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Video Transcripts

Structuring Sentences: Complex Sentences

Last updated 6/9/2016

 

Audio: Guitar background music plays.

Visual: Video opens to a blank notebook with the Walden University and Writing Center logo. The words “Walden University Writing Center” and “Your writing, grammar, and APA experts” appears. The screen then fades to the video’s title slide with the playlist name “Structuring Sentences” and the Walden University and Writing Center logo. The video title “Complex Sentences” fades in.

The screen changes to the following slide:

Complex Sentences

Combining independent & dependent clauses

Audio: We're going to talk about combining independent and dependent clauses to talk about complex sentences.

 

Visual: The slide changes to the following:

Dependent Clause

Independent clauses = Complete sentences

  • I am often very busy and tired.
  • I struggle to meet my deadlines.

Audio: Independent clauses are complete sentences. They can function all by themselves. They could be their own sentence, but we can also combine them to make compound sentences.

 

Visual: The slide changes to the following:

Dependent Clause

Dependent clauses = Sentence fragments

  • Because I am often very busy and tired, I struggle to meet my deadlines.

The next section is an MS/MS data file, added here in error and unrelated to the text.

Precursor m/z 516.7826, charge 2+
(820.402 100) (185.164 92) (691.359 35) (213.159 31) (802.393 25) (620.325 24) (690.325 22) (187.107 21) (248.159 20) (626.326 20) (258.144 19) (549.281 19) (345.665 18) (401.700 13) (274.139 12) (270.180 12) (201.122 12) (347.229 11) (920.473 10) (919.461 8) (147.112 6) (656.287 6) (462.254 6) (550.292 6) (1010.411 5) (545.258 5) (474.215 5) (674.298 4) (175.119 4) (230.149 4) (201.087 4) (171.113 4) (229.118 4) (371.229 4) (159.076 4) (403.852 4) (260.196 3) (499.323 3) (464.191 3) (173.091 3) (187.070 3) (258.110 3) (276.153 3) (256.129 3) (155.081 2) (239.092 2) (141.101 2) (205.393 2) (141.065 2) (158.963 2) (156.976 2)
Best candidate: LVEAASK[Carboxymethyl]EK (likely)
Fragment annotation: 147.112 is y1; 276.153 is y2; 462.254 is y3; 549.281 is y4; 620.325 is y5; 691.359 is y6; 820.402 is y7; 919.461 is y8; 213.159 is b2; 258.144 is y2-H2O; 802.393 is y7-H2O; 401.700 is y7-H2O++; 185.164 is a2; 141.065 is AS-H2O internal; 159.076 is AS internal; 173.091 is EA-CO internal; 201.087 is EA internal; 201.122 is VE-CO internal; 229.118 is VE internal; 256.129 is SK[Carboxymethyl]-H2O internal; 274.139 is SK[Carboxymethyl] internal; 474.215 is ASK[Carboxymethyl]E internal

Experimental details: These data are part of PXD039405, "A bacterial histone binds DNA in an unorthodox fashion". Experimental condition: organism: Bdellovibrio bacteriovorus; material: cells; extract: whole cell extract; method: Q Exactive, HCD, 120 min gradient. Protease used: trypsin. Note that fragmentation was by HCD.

*A complete sentence needs (a) a subject, (b) a verb, and (c) a complete idea.

Audio: Now, we're going to bring in here, we're going to talk about dependent clauses. Dependent clauses are also called sentence fragments and dependent clauses are -- they have some of the same aspects as an independent clause. They typically have a -- or in the cases we'll talk about--they have a subject and a predicate, but they also have extra information and along the bottom here, I have a complete sentence needs (a) a subject, (b) a verb, and (c) a complete idea. So this says something I just mentioned before, but will come into play here.

 

Visual: The following sections of the slide are highlighted (presented in bold):

  • Because I am often very busy and tired, I struggle to meet my deadlines.

*A complete sentence needs (a) a subject, (b) a verb, and (c) a complete idea.

Audio: So, as you can see, this first part of the sentence is a dependent clause because it cannot function independently as its own complete idea. If I just write, “because I am often very busy and tired”, and I stop it there, it does not indicate a complete idea, does not communicate a complete idea. It seems like there is something missing. And, so, that's how dependent clauses are often a good, you know, a part of an idea that really needs extra information to be complete.

 

Visual: The slide changes to the following:

Subordinating Conjunctions

Many (but not all) dependent clauses use them. They join a subordinate clause to a main clause and establish a relationship between the two.

after

although

as soon as

as long as

as though

because

before

how

if

in order to

once

since

though

unless

until

when

whether

while

 

* Subordinate means that the clause does not express a complete idea, even if it contains a subject and predicate.